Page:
Visiting the Vanderbilt Mansion

We're renovating, exploring style and design with a dash of cocktail making and cooking thrown in. 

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I’m such a history dork! I seriously love all history and could watch hours, upon hours of the The History Channel, or even better the H2 Channel (you know, the alien shows). To get us in the mood to start making some decisions about the renovation of Stonyford, we decided to visit some of the glamorous estates in the Hudson Valley. Commodore Vanderbilt visited Stonyford to buy a horse, so I wondered what his house looked like. Let’s just say Stonyford is a cute country house compared to his place! I might go as far to say Stonyford could be the Vanderbilt garden shed.

Historically, the Hudson Valley was the get away from NYC for the rich and richer. Back in the day there was no air conditioner in homes, and the city was especially gross in the summer. So why not go to your other house in the Hudson Valley, where the breezes blow and it is sometimes ten degrees cooler? Exactly what I was thinking too. We didn’t have any AC this summer and we were scared. Like real scared, I was seeing us sweating and being unproductive for 3 months. But I was pleasantly surprised by the fact that it was pretty cool all summer. There were a handful of days that were hot, and I can deal with that. I can’t see putting AC in our house. We could easily AC the bottom floor, but to only use it for a few days a year? We’ll get to that after we finish ‘everything else’ which essentially is everything.

We wanted to see these grand estates to check out things like what I mentioned above. How did these grand houses deal with AC and heating, or cracked plaster walls? What was the scale like and how fancy was the kitchen and bathrooms? How did the ultra rich live 150 years ago? Here’s my assessment: I’d be a better person if I had fancy plaster work in my life. Seriously, this house was so decked out, you don’t even need furniture. Save your money! You can just lay on the floor and look at your ceiling!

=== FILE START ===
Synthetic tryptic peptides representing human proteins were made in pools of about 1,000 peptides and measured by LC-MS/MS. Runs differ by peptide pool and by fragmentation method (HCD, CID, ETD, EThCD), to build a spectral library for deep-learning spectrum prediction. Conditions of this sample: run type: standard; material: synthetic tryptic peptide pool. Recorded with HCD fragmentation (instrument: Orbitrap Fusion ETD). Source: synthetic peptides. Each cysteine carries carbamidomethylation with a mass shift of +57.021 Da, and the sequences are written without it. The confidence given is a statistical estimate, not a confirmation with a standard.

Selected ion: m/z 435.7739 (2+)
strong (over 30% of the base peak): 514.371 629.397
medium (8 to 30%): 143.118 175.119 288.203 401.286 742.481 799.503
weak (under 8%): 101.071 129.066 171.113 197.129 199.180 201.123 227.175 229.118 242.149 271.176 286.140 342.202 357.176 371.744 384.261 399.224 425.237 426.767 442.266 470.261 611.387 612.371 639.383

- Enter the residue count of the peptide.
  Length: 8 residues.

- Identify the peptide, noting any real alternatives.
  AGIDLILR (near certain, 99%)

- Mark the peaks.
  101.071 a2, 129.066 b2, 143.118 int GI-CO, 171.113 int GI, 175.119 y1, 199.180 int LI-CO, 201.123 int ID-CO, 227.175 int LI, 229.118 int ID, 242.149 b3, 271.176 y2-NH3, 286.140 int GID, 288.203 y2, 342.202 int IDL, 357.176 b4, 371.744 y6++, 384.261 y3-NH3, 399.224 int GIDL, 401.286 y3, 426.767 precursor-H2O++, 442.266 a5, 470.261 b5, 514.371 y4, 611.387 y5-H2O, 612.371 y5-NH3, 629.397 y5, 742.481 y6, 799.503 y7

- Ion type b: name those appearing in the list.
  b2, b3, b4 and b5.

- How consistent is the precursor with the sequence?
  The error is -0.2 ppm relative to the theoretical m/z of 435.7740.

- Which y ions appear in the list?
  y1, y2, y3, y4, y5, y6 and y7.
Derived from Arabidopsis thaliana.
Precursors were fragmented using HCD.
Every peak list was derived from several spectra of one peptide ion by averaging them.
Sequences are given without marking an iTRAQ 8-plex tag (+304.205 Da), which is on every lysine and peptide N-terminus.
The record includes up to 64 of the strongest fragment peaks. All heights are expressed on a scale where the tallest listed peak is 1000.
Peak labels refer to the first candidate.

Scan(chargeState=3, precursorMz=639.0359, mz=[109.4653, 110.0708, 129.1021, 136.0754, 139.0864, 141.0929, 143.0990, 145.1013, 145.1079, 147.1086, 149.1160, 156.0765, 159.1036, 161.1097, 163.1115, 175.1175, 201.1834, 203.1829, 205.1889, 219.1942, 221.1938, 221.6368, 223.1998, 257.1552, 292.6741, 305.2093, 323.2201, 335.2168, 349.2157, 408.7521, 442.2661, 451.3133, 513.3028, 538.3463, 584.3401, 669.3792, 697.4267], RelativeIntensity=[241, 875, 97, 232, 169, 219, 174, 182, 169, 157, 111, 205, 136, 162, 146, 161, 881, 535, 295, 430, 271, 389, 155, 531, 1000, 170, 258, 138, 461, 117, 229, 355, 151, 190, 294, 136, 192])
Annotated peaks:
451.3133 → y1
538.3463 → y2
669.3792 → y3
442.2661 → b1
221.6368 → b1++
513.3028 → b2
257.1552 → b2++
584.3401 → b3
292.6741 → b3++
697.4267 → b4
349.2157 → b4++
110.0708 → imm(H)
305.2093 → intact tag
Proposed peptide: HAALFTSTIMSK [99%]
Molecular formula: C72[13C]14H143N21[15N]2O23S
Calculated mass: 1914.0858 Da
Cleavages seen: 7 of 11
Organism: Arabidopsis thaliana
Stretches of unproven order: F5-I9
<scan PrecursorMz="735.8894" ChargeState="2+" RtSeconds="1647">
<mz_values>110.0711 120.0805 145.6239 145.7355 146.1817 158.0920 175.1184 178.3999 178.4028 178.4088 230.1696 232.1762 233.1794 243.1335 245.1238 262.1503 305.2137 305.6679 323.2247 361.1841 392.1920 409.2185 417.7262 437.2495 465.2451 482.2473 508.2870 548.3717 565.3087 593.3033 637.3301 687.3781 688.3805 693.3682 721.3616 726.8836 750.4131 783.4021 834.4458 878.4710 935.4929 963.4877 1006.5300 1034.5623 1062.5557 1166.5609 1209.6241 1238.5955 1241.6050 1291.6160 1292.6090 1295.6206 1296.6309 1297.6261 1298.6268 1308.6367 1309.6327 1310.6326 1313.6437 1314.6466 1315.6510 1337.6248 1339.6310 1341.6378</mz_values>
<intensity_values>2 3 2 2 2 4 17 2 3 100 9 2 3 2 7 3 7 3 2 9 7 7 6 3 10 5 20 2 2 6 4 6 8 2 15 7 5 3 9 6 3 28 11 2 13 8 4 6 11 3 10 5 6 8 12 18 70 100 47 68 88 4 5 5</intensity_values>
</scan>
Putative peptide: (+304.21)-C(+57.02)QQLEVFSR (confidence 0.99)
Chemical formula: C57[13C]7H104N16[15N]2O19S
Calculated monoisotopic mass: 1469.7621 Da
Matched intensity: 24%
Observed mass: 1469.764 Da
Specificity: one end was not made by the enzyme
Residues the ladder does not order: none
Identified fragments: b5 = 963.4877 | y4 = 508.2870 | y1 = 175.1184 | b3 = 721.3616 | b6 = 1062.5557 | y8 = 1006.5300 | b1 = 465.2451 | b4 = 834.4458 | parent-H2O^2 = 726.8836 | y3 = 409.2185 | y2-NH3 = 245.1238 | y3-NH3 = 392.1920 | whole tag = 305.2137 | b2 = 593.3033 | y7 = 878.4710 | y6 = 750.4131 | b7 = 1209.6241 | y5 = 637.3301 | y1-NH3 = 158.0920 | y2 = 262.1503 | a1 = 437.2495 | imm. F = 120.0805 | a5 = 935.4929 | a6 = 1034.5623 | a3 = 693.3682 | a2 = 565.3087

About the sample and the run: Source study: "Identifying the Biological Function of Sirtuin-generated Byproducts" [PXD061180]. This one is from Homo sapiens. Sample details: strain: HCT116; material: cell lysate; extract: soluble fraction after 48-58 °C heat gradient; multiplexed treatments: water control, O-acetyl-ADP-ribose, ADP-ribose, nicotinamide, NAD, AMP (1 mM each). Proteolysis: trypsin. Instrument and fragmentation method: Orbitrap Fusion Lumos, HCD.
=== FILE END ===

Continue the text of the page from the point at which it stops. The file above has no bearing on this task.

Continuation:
My take ways from the Vanderbilt Estate are the overall scale is just so huge. And the plaster work was off the charts, leaving no detail unattended. Compared to the fanciness of the house, the bathrooms and kitchen were really sleek, almost modern in a sense. We were excited to see that the sink in our downstairs bathroom is the same as the sinks in the Vanderbilt Estate. The use of subway tiles, floor to ceiling, in the kitchen was really beautiful, and utilitarian. The all white floors and all white walls and sinks were very sleek. The only place that’s a gut reno in our place is the kitchen and mud room, so we’re prowling for ideas. I also loved all the palm type plants, they have a sexy, drape like quality about them that feels very lush and over the top.

Here’s a link to the Vanderbilt Mansion if you’d like to visit. I highly recommend it, it’s a great day. The estate was donated to the National Parks Service, so you can tour the house and grounds.

Capturing some of the rooms what difficult because they were roped off, but we have a few good snaps to share. Also here’s our Instagram of our bathroom, with the same sink as the Vanderbilt Estate! Do you have any house museums you love to visit?

Interior detail. Look at the ceiling!
Exterior detail. 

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